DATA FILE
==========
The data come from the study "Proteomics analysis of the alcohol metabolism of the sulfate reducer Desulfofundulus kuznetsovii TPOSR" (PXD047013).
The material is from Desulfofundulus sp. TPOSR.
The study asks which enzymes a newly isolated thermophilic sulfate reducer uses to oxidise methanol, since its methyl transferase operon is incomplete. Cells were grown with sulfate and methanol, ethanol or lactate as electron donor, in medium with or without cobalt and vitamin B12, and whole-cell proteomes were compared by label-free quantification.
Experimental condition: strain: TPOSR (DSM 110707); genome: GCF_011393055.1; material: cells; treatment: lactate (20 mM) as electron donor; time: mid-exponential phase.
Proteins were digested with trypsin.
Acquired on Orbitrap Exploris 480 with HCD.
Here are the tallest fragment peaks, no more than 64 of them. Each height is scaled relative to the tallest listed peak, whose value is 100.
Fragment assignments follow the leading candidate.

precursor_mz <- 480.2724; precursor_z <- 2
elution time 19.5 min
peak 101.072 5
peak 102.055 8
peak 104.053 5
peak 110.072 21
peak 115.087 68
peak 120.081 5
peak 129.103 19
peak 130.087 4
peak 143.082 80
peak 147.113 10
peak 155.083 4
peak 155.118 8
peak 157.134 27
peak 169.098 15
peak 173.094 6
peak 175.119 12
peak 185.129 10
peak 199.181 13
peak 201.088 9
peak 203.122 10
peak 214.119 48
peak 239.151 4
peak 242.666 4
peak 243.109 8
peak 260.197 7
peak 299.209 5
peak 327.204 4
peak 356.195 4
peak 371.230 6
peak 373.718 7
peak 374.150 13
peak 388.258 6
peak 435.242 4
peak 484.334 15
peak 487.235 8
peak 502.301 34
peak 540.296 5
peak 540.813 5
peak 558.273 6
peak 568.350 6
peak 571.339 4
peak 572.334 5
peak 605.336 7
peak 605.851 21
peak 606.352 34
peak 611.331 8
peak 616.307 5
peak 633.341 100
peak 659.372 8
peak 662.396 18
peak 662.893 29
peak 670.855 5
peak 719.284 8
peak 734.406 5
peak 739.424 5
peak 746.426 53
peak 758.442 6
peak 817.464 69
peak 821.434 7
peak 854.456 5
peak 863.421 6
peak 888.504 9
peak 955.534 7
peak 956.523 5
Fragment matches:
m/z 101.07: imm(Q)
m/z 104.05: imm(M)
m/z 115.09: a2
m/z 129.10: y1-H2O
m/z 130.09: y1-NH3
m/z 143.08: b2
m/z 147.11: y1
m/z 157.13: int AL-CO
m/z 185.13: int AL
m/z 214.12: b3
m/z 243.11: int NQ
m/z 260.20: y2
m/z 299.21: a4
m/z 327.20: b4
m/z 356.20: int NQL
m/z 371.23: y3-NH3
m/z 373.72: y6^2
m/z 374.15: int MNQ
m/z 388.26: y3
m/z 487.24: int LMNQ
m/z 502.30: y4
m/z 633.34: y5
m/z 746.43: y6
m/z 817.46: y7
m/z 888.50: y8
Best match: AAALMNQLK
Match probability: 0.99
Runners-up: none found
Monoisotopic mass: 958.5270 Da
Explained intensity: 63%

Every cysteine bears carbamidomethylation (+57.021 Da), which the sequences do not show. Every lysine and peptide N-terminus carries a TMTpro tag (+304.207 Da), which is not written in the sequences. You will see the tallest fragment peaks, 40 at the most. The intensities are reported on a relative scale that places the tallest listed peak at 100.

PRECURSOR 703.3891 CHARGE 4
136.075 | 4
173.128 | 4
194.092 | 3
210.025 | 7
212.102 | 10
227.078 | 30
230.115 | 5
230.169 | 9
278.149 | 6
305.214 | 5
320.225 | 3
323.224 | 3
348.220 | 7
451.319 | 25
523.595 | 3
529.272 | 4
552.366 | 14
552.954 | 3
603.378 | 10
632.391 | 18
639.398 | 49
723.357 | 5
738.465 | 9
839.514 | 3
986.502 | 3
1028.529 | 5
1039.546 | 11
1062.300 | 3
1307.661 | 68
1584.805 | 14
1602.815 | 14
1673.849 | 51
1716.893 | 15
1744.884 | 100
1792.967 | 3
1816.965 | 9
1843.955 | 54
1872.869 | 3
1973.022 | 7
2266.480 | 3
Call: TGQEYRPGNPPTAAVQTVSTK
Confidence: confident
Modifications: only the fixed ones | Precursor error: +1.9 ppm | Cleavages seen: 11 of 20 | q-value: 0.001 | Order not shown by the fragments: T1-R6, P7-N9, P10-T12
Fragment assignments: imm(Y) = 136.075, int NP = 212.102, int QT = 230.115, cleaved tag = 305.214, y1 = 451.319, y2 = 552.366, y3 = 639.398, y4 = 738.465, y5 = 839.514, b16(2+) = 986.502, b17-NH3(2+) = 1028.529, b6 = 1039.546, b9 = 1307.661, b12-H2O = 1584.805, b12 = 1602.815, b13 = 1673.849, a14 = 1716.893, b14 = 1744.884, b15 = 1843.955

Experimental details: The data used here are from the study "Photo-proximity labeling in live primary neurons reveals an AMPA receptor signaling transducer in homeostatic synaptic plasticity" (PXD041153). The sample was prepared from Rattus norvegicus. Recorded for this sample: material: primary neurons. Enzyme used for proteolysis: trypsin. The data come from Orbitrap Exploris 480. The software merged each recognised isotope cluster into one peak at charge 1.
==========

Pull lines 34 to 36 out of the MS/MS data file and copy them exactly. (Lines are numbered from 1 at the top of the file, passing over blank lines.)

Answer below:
peak 243.109 8
peak 260.197 7
peak 299.209 5